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Friday, September 18, 2015

Raised Amish - Finding Freedom In Christ

Many Christian book sellers and writers have been profiting off of books about the Amish for quite a number of years, and I admit that I have found a few of them interesting myself though I don't think I've read more than a few.  Before it was so popular I had read an older book where I figured out that the Amish might not be - or probably weren't - really Christians.

Perhaps what fascinates people is that the Amish seem to be stuck back in history.
They generally have a good reputation,  and there is the novelty of something not fully understood.
There are some Amish in the area of Tennessee where I live (though probably not that many), and there are also Mennonites.

I listened to an online radio program recently where a guest answered questions about the Amish.
The guest (who had become a Christian coming out of Roman Catholicism) had connections with people who were Amish or formerly Amish.  I think the guest has even met at least one of the guys in the video I'm sharing with you today.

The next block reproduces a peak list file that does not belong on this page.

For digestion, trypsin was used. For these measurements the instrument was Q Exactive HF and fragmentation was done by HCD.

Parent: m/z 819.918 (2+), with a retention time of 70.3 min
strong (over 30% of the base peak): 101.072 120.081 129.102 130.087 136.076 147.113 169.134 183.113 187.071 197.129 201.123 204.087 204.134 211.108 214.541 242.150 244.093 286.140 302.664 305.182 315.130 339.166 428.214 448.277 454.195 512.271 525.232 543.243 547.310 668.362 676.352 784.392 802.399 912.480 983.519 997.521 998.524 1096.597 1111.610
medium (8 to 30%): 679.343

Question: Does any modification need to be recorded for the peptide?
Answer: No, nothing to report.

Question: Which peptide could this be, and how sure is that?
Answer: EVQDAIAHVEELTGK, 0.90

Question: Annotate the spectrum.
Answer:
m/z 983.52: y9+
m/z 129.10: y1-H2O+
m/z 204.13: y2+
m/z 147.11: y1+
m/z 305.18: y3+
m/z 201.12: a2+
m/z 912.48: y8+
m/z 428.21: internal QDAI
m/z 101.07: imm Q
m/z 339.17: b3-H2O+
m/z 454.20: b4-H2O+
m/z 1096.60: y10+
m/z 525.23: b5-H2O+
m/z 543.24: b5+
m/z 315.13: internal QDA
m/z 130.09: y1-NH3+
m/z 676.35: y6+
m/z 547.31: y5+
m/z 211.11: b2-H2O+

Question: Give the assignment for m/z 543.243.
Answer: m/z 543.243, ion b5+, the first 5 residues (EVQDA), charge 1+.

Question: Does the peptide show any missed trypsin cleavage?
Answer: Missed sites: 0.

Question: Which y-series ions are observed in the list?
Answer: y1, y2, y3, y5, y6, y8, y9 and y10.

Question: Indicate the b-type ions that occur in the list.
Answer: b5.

What he explained on the program really pointed out the similarities between Roman Catholicism and Amish beliefs.  Both are caught up in a works system.  Amish belief isn't Christian, and just like with Roman Catholicism - any true Christian in that system will eventually come out.

The video I'm going to share with you is from a number of years back (in 2009), and there was part two in 2011 (see note below the video about that).

The following documentary was talked about on the radio program I was listening to, and I found it fascinating and enlightening.
It chronicles the story of people who were raised Amish, and the hardships they faced becoming Christians.

I'd love to share the podcast with you also, but I haven't seen that it has been posted.
It was on Iron Sharpens Iron Radio.

Part Two Leaving Amish Paradise does have one time where God's name is used inappropriately in the video when they are talking about young Amish men (I think it may even be one of the Amish that used it) and their time of worldliness / sowing their wild oats (and then they actually show some of the young Amish guys at the time).  Growth and change take time, and I could see some that it would be great if the guys learned Biblical hermeneutics.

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